Alon: THanks for the information! Have to admit that as an American I had assumed that Chile was mostly “white” (whatever that means)…partly because except for remnant Maipo populations the natives were largely wiped out.

    Interesting history.

  5. ARC says:

    Alon: You’re not joking when you say you “prefer cross-national comparisons” on your blog. You put into words a lot of things I have been feeling about this and the previous article.

  6. Alon, appreciate the comments. A few things.

    I’ve only really had personal experience with Argentina, where I had a team of people working for me. BA is one of my favorite cities. I’ve read that the Kirchners are considered left-wing Peronism, but they don’t seem to behave like left-wingers to me and it looks like there are more people to the left than to the right of them in opposition. Their populism seems entirely opportunistic compared to say Evo Morales type people.

    I would not say race in Brazil is exactly like that in the US by any means. But Brazil is a racially complex country and its history clearly complicates development.

    With Chile, I think I said “perceive themselves.” My reading is that Chileans have a fairly homogenous self-identity. See this, for example: http://countrystudies.us/chile/38.htm Are there some racial divisions there I haven’t heard about? I think I noted their center-left government.

    The issue with Da Silva is not that he’s polarizing, it’s that his nationalist conception of Brazil as a great power led him to make this push for the global trappings of that and he took his eye off the ball closer to home on development.

  7. Alon Levy says:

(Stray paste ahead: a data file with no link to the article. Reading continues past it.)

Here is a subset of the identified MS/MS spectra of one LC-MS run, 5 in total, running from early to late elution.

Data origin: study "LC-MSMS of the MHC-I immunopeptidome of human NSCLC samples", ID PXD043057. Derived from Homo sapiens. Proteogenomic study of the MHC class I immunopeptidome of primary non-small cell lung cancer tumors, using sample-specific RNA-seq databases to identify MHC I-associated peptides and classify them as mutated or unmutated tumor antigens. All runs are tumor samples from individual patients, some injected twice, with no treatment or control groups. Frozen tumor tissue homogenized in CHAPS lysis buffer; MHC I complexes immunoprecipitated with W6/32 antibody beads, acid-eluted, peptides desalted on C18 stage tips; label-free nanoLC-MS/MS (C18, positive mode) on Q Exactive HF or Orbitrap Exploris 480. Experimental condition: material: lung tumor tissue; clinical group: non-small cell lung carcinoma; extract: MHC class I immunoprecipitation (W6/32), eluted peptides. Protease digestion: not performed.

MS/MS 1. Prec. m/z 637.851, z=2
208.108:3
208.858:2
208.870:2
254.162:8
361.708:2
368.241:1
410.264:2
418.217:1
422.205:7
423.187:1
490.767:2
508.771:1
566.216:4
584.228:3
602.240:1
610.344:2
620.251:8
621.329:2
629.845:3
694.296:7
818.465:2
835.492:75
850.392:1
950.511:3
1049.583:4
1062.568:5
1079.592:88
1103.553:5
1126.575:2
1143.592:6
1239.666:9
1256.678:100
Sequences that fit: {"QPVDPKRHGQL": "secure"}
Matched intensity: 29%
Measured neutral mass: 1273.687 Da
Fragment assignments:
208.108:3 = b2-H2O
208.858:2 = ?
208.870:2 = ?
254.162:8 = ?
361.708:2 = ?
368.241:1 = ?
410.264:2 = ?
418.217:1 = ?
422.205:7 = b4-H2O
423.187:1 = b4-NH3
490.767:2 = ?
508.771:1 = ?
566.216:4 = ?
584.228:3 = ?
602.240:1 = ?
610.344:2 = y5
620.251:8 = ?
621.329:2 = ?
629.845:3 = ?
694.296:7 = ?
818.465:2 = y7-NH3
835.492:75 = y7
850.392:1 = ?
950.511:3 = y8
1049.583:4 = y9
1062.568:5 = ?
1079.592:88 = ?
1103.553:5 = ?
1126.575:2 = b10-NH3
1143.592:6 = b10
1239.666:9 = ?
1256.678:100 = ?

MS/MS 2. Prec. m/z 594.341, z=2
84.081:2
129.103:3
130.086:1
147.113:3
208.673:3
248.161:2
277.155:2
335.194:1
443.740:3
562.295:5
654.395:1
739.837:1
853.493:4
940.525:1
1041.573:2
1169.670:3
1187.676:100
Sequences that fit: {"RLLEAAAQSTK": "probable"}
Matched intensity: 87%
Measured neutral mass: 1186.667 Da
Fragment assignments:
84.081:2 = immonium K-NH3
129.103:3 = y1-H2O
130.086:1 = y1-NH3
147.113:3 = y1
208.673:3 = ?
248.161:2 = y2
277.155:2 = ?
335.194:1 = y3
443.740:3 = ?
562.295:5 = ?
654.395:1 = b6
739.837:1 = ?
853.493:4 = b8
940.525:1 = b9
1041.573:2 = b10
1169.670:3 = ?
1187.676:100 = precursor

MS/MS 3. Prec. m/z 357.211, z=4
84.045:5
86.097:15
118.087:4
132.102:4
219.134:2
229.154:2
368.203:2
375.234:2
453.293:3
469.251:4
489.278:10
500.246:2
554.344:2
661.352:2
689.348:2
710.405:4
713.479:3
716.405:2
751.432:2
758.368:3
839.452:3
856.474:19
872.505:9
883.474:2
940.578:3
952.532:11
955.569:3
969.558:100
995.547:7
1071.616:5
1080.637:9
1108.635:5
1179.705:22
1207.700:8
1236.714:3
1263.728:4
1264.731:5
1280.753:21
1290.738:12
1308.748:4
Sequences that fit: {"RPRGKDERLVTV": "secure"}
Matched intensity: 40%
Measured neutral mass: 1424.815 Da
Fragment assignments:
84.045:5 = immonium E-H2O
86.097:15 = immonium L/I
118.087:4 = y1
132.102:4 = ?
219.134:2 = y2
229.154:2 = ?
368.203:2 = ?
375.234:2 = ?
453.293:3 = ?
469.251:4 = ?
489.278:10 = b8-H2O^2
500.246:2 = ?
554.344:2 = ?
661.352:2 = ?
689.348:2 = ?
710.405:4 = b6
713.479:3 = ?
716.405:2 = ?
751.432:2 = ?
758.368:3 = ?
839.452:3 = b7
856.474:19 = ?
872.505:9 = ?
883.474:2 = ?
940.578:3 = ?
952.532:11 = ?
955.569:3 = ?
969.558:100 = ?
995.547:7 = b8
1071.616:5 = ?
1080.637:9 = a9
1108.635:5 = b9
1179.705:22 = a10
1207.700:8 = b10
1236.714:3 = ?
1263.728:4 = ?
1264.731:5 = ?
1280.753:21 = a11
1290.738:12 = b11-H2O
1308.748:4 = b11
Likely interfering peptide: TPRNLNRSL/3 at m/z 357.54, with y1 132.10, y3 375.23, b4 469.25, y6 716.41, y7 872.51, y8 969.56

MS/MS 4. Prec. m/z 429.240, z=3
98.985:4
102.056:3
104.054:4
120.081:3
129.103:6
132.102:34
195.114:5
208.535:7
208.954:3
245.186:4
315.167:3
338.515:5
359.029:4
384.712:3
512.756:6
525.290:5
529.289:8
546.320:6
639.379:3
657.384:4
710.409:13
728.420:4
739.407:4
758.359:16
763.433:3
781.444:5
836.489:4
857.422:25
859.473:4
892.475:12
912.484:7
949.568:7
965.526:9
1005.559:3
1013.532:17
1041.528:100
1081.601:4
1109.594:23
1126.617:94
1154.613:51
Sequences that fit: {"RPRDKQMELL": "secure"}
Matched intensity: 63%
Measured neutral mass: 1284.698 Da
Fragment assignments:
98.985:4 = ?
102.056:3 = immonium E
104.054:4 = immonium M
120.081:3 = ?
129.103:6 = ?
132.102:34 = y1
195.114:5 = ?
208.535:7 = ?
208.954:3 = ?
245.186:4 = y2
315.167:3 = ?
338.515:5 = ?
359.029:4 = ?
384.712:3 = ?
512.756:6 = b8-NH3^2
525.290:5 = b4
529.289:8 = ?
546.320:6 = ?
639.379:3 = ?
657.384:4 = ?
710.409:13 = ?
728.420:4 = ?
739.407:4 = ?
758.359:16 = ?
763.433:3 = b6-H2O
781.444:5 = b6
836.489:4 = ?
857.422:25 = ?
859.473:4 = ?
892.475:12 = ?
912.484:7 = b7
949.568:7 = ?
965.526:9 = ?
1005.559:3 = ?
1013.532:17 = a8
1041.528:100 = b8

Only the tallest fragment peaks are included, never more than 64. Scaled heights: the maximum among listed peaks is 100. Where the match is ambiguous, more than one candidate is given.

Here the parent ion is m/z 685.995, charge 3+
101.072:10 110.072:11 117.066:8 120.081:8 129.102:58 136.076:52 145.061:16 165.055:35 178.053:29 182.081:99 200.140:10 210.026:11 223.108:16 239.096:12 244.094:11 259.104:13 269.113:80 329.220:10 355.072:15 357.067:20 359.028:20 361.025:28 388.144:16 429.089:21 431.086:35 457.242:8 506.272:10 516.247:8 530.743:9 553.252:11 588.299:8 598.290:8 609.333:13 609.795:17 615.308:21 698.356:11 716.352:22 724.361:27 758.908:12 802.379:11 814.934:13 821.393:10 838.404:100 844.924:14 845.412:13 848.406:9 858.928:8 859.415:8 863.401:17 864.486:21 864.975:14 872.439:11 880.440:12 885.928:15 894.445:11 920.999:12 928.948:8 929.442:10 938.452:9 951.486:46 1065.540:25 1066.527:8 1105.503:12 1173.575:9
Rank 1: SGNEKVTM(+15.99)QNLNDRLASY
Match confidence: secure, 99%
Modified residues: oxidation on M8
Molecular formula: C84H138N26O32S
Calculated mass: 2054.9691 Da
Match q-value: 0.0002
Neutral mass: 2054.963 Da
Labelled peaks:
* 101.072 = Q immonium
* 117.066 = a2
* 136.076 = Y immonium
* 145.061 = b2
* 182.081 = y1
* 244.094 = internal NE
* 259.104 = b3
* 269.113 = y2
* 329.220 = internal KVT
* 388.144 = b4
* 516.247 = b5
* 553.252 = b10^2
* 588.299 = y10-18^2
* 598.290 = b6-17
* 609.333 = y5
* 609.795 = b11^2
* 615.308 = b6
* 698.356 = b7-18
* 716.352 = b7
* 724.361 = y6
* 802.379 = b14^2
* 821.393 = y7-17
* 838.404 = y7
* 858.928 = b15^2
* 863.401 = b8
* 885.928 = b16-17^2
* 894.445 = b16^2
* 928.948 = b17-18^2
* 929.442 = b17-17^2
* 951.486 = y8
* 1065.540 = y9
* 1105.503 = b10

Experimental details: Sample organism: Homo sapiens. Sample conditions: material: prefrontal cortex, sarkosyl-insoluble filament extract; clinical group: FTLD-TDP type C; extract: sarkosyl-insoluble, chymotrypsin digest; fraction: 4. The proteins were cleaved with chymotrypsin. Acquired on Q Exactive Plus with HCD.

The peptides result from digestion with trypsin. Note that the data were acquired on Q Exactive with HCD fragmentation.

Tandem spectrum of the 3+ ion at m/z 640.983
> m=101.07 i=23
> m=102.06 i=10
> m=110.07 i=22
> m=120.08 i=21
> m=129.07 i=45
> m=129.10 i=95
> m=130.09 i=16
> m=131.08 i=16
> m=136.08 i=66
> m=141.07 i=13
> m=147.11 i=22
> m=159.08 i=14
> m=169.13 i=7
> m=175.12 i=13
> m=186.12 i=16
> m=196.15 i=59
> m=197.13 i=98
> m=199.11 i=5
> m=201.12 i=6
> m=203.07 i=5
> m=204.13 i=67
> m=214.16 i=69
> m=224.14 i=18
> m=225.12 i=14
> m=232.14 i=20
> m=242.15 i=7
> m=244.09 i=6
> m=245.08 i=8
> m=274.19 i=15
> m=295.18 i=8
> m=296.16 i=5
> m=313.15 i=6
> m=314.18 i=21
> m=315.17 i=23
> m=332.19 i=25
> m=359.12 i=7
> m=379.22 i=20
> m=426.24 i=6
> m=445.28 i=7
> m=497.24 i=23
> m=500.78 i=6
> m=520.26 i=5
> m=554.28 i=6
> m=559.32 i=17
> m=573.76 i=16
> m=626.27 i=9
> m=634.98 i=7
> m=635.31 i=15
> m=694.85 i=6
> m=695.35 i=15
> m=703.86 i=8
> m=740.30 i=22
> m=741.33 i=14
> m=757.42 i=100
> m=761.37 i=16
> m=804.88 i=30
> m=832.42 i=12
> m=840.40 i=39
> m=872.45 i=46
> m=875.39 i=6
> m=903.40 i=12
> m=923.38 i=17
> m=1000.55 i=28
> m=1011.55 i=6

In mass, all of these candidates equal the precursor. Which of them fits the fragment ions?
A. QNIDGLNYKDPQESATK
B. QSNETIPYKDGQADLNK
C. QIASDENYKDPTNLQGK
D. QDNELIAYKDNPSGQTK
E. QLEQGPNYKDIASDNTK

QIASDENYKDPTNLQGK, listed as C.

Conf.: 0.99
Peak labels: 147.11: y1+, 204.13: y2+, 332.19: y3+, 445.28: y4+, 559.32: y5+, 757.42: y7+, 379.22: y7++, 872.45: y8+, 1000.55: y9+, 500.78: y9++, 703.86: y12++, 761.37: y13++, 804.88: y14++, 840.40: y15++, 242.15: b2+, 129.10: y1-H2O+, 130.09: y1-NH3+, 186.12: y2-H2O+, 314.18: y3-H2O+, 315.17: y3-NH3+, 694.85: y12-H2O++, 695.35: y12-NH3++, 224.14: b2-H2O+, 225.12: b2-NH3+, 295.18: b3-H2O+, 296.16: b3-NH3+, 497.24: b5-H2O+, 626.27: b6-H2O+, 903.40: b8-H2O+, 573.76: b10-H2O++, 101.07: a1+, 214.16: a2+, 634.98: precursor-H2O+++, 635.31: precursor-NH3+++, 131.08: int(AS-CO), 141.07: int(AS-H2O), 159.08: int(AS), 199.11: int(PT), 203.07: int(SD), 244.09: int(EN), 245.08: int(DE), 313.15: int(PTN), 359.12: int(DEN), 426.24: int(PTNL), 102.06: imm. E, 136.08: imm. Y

Kirchner’s policies included investment in social security and education, a repudiation of the IMF’s preferred economic policies, and prosecution of military officers who committed war crimes in the junta years. Indeed there are people to his left, but he was very much a leftist. His policies weren’t even that different from those of Lula and Bachelet, he was just more personally polarizing like Chavez.

    What you say about Lula is still not really true; you’re focusing on his style more than his actual policies, which were largely identical to Bachelet’s. The worst trapping of a country that’s too concerned about geopolitics is high military spending. Lula actually slightly reduced Brazil’s military spending, which was already lower than Chile’s (link). Of course, the US spends more on the military as a percentage of GDP than any Latin American country… but this is never taken to be an example of political risk or of how the US cares too much about being a great power and too little about its own economic development.

    Finally, when asked about their ethnic self-description, Chileans are split between those who say white and those who say mestizo (plus the smaller indigenous minority). They may not perceive themselves as as heterogeneous as Brazil, but they don’t all have the same self-perception, either.